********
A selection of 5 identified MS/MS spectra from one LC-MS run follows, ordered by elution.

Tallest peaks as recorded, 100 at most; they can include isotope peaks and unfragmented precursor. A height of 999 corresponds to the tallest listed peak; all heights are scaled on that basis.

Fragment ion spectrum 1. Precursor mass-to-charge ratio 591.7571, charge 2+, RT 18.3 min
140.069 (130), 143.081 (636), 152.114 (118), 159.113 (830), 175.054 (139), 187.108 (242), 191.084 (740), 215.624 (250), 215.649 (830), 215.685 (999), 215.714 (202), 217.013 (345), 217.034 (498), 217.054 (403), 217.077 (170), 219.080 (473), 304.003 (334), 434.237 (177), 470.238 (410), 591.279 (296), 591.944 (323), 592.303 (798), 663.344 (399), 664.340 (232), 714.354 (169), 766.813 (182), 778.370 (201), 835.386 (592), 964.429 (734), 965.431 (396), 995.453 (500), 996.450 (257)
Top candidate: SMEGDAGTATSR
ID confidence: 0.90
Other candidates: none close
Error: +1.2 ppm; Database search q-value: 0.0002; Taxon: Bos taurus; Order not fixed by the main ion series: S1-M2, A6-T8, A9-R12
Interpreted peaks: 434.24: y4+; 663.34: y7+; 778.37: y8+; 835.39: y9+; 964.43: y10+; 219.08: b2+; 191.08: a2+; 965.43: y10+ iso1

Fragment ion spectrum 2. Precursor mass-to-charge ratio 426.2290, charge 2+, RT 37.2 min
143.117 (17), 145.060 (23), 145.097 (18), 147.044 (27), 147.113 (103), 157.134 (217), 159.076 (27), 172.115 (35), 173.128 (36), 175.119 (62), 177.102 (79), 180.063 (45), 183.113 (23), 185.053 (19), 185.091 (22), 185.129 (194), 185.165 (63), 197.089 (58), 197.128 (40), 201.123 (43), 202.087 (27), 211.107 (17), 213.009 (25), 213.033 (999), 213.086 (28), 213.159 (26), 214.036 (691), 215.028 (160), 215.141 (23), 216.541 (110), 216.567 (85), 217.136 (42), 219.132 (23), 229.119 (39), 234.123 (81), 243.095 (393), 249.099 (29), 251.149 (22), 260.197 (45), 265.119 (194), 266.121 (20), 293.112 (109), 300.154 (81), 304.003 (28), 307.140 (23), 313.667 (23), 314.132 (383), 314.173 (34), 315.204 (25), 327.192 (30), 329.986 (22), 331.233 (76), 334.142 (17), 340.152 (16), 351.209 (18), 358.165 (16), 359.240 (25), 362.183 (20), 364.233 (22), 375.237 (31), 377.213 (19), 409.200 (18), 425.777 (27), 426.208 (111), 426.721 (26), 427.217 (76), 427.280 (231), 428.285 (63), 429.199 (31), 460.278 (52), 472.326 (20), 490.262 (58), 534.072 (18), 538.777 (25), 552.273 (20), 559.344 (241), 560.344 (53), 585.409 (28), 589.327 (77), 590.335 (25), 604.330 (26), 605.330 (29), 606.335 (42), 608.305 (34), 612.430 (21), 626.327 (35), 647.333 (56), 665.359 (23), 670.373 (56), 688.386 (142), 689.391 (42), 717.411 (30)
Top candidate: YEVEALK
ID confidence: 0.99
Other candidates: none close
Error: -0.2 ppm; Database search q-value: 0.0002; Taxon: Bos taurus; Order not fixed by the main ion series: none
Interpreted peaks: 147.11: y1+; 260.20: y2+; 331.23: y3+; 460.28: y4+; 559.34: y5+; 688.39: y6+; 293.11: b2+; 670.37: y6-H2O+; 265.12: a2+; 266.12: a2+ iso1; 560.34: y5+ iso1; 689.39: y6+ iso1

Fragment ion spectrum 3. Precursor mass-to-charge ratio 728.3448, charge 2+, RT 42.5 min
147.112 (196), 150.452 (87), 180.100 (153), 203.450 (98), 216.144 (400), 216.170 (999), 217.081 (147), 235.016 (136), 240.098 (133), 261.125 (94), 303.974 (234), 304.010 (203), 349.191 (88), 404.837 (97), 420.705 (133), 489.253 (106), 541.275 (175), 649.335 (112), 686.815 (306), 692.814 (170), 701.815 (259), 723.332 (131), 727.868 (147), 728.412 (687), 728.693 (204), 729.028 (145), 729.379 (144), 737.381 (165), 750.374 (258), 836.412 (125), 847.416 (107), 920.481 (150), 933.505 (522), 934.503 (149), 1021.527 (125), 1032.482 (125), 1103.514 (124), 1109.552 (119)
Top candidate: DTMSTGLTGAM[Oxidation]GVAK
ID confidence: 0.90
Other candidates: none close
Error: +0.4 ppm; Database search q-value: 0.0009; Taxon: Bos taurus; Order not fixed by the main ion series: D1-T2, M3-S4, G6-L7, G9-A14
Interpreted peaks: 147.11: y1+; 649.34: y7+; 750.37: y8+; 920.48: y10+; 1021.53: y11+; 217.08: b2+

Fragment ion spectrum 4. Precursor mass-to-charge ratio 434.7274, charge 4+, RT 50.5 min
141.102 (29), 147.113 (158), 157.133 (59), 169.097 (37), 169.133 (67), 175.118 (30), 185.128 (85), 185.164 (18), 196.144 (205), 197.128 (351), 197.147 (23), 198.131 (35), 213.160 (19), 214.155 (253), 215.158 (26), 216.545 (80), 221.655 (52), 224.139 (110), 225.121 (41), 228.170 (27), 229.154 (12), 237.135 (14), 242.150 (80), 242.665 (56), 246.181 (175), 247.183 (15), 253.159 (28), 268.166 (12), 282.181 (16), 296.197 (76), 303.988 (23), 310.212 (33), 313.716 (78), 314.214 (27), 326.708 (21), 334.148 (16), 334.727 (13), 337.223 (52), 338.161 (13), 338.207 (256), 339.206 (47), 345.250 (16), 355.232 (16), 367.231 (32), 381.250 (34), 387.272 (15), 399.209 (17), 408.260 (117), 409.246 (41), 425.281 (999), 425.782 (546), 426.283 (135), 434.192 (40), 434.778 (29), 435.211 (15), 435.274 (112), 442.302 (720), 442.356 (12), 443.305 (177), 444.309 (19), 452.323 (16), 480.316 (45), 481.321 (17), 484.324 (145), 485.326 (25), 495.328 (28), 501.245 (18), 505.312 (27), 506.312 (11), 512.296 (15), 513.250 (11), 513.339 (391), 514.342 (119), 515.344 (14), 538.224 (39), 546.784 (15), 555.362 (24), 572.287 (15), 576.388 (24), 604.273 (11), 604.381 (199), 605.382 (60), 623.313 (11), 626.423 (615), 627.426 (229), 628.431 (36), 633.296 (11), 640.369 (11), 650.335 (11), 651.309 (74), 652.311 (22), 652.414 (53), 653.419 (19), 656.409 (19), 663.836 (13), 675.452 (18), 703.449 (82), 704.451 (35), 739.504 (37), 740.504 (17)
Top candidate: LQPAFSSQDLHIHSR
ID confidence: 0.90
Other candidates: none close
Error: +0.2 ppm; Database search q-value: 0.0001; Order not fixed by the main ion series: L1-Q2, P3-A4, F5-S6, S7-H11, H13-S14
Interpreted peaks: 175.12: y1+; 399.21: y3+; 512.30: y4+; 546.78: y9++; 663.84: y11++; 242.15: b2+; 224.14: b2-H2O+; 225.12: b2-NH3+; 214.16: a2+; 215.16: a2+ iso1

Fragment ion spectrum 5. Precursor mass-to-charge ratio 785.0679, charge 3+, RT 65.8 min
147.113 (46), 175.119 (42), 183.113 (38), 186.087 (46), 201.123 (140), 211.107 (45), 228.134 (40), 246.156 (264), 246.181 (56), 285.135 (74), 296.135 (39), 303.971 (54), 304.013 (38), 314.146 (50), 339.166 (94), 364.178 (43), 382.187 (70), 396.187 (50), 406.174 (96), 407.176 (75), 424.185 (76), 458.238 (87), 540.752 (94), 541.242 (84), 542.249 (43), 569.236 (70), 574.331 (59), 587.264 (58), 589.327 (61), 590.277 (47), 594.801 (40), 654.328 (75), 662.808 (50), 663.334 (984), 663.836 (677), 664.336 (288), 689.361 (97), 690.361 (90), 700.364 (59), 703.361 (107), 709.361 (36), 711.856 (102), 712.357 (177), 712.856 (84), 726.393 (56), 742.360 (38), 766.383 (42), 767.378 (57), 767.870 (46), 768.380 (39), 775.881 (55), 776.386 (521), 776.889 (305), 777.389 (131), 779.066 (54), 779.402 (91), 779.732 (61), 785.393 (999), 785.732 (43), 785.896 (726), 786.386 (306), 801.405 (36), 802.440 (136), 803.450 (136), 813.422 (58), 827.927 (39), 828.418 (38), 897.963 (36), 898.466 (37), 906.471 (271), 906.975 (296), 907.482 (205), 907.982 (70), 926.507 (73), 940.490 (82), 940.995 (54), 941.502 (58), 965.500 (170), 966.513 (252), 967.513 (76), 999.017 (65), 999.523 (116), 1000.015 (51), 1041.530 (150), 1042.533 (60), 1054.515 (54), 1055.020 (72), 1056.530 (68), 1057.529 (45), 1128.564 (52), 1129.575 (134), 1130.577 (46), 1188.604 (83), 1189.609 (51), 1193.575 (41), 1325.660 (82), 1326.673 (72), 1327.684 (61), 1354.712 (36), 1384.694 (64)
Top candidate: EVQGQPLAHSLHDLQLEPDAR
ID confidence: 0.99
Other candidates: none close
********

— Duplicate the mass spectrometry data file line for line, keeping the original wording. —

A selection of 5 identified MS/MS spectra from one LC-MS run follows, ordered by elution.

Tallest peaks as recorded, 100 at most; they can include isotope peaks and unfragmented precursor. A height of 999 corresponds to the tallest listed peak; all heights are scaled on that basis.

Fragment ion spectrum 1. Precursor mass-to-charge ratio 591.7571, charge 2+, RT 18.3 min
140.069 (130), 143.081 (636), 152.114 (118), 159.113 (830), 175.054 (139), 187.108 (242), 191.084 (740), 215.624 (250), 215.649 (830), 215.685 (999), 215.714 (202), 217.013 (345), 217.034 (498), 217.054 (403), 217.077 (170), 219.080 (473), 304.003 (334), 434.237 (177), 470.238 (410), 591.279 (296), 591.944 (323), 592.303 (798), 663.344 (399), 664.340 (232), 714.354 (169), 766.813 (182), 778.370 (201), 835.386 (592), 964.429 (734), 965.431 (396), 995.453 (500), 996.450 (257)
Top candidate: SMEGDAGTATSR
ID confidence: 0.90
Other candidates: none close
Error: +1.2 ppm; Database search q-value: 0.0002; Taxon: Bos taurus; Order not fixed by the main ion series: S1-M2, A6-T8, A9-R12
Interpreted peaks: 434.24: y4+; 663.34: y7+; 778.37: y8+; 835.39: y9+; 964.43: y10+; 219.08: b2+; 191.08: a2+; 965.43: y10+ iso1

Fragment ion spectrum 2. Precursor mass-to-charge ratio 426.2290, charge 2+, RT 37.2 min
143.117 (17), 145.060 (23), 145.097 (18), 147.044 (27), 147.113 (103), 157.134 (217), 159.076 (27), 172.115 (35), 173.128 (36), 175.119 (62), 177.102 (79), 180.063 (45), 183.113 (23), 185.053 (19), 185.091 (22), 185.129 (194), 185.165 (63), 197.089 (58), 197.128 (40), 201.123 (43), 202.087 (27), 211.107 (17), 213.009 (25), 213.033 (999), 213.086 (28), 213.159 (26), 214.036 (691), 215.028 (160), 215.141 (23), 216.541 (110), 216.567 (85), 217.136 (42), 219.132 (23), 229.119 (39), 234.123 (81), 243.095 (393), 249.099 (29), 251.149 (22), 260.197 (45), 265.119 (194), 266.121 (20), 293.112 (109), 300.154 (81), 304.003 (28), 307.140 (23), 313.667 (23), 314.132 (383), 314.173 (34), 315.204 (25), 327.192 (30), 329.986 (22), 331.233 (76), 334.142 (17), 340.152 (16), 351.209 (18), 358.165 (16), 359.240 (25), 362.183 (20), 364.233 (22), 375.237 (31), 377.213 (19), 409.200 (18), 425.777 (27), 426.208 (111), 426.721 (26), 427.217 (76), 427.280 (231), 428.285 (63), 429.199 (31), 460.278 (52), 472.326 (20), 490.262 (58), 534.072 (18), 538.777 (25), 552.273 (20), 559.344 (241), 560.344 (53), 585.409 (28), 589.327 (77), 590.335 (25), 604.330 (26), 605.330 (29), 606.335 (42), 608.305 (34), 612.430 (21), 626.327 (35), 647.333 (56), 665.359 (23), 670.373 (56), 688.386 (142), 689.391 (42), 717.411 (30)
Top candidate: YEVEALK
ID confidence: 0.99
Other candidates: none close
Error: -0.2 ppm; Database search q-value: 0.0002; Taxon: Bos taurus; Order not fixed by the main ion series: none
Interpreted peaks: 147.11: y1+; 260.20: y2+; 331.23: y3+; 460.28: y4+; 559.34: y5+; 688.39: y6+; 293.11: b2+; 670.37: y6-H2O+; 265.12: a2+; 266.12: a2+ iso1; 560.34: y5+ iso1; 689.39: y6+ iso1

Fragment ion spectrum 3. Precursor mass-to-charge ratio 728.3448, charge 2+, RT 42.5 min
147.112 (196), 150.452 (87), 180.100 (153), 203.450 (98), 216.144 (400), 216.170 (999), 217.081 (147), 235.016 (136), 240.098 (133), 261.125 (94), 303.974 (234), 304.010 (203), 349.191 (88), 404.837 (97), 420.705 (133), 489.253 (106), 541.275 (175), 649.335 (112), 686.815 (306), 692.814 (170), 701.815 (259), 723.332 (131), 727.868 (147), 728.412 (687), 728.693 (204), 729.028 (145), 729.379 (144), 737.381 (165), 750.374 (258), 836.412 (125), 847.416 (107), 920.481 (150), 933.505 (522), 934.503 (149), 1021.527 (125), 1032.482 (125), 1103.514 (124), 1109.552 (119)
Top candidate: DTMSTGLTGAM[Oxidation]GVAK
ID confidence: 0.90
Other candidates: none close
Error: +0.4 ppm; Database search q-value: 0.0009; Taxon: Bos taurus; Order not fixed by the main ion series: D1-T2, M3-S4, G6-L7, G9-A14
Interpreted peaks: 147.11: y1+; 649.34: y7+; 750.37: y8+; 920.48: y10+; 1021.53: y11+; 217.08: b2+

Fragment ion spectrum 4. Precursor mass-to-charge ratio 434.7274, charge 4+, RT 50.5 min
141.102 (29), 147.113 (158), 157.133 (59), 169.097 (37), 169.133 (67), 175.118 (30), 185.128 (85), 185.164 (18), 196.144 (205), 197.128 (351), 197.147 (23), 198.131 (35), 213.160 (19), 214.155 (253), 215.158 (26), 216.545 (80), 221.655 (52), 224.139 (110), 225.121 (41), 228.170 (27), 229.154 (12), 237.135 (14), 242.150 (80), 242.665 (56), 246.181 (175), 247.183 (15), 253.159 (28), 268.166 (12), 282.181 (16), 296.197 (76), 303.988 (23), 310.212 (33), 313.716 (78), 314.214 (27), 326.708 (21), 334.148 (16), 334.727 (13), 337.223 (52), 338.161 (13), 338.207 (256), 339.206 (47), 345.250 (16), 355.232 (16), 367.231 (32), 381.250 (34), 387.272 (15), 399.209 (17), 408.260 (117), 409.246 (41), 425.281 (999), 425.782 (546), 426.283 (135), 434.192 (40), 434.778 (29), 435.211 (15), 435.274 (112), 442.302 (720), 442.356 (12), 443.305 (177), 444.309 (19), 452.323 (16), 480.316 (45), 481.321 (17), 484.324 (145), 485.326 (25), 495.328 (28), 501.245 (18), 505.312 (27), 506.312 (11), 512.296 (15), 513.250 (11), 513.339 (391), 514.342 (119), 515.344 (14), 538.224 (39), 546.784 (15), 555.362 (24), 572.287 (15), 576.388 (24), 604.273 (11), 604.381 (199), 605.382 (60), 623.313 (11), 626.423 (615), 627.426 (229), 628.431 (36), 633.296 (11), 640.369 (11), 650.335 (11), 651.309 (74), 652.311 (22), 652.414 (53), 653.419 (19), 656.409 (19), 663.836 (13), 675.452 (18), 703.449 (82), 704.451 (35), 739.504 (37), 740.504 (17)
Top candidate: LQPAFSSQDLHIHSR
ID confidence: 0.90
Other candidates: none close
Error: +0.2 ppm; Database search q-value: 0.0001; Order not fixed by the main ion series: L1-Q2, P3-A4, F5-S6, S7-H11, H13-S14
Interpreted peaks: 175.12: y1+; 399.21: y3+; 512.30: y4+; 546.78: y9++; 663.84: y11++; 242.15: b2+; 224.14: b2-H2O+; 225.12: b2-NH3+; 214.16: a2+; 215.16: a2+ iso1

Fragment ion spectrum 5. Precursor mass-to-charge ratio 785.0679, charge 3+, RT 65.8 min
147.113 (46), 175.119 (42), 183.113 (38), 186.087 (46), 201.123 (140), 211.107 (45), 228.134 (40), 246.156 (264), 246.181 (56), 285.135 (74), 296.135 (39), 303.971 (54), 304.013 (38), 314.146 (50), 339.166 (94), 364.178 (43), 382.187 (70), 396.187 (50), 406.174 (96), 407.176 (75), 424.185 (76), 458.238 (87), 540.752 (94), 541.242 (84), 542.249 (43), 569.236 (70), 574.331 (59), 587.264 (58), 589.327 (61), 590.277 (47), 594.801 (40), 654.328 (75), 662.808 (50), 663.334 (984), 663.836 (677), 664.336 (288), 689.361 (97), 690.361 (90), 700.364 (59), 703.361 (107), 709.361 (36), 711.856 (102), 712.357 (177), 712.856 (84), 726.393 (56), 742.360 (38), 766.383 (42), 767.378 (57), 767.870 (46), 768.380 (39), 775.881 (55), 776.386 (521), 776.889 (305), 777.389 (131), 779.066 (54), 779.402 (91), 779.732 (61), 785.393 (999), 785.732 (43), 785.896 (726), 786.386 (306), 801.405 (36), 802.440 (136), 803.450 (136), 813.422 (58), 827.927 (39), 828.418 (38), 897.963 (36), 898.466 (37), 906.471 (271), 906.975 (296), 907.482 (205), 907.982 (70), 926.507 (73), 940.490 (82), 940.995 (54), 941.502 (58), 965.500 (170), 966.513 (252), 967.513 (76), 999.017 (65), 999.523 (116), 1000.015 (51), 1041.530 (150), 1042.533 (60), 1054.515 (54), 1055.020 (72), 1056.530 (68), 1057.529 (45), 1128.564 (52), 1129.575 (134), 1130.577 (46), 1188.604 (83), 1189.609 (51), 1193.575 (41), 1325.660 (82), 1326.673 (72), 1327.684 (61), 1354.712 (36), 1384.694 (64)
Top candidate: EVQGQPLAHSLHDLQLEPDAR
ID confidence: 0.99
Other candidates: none close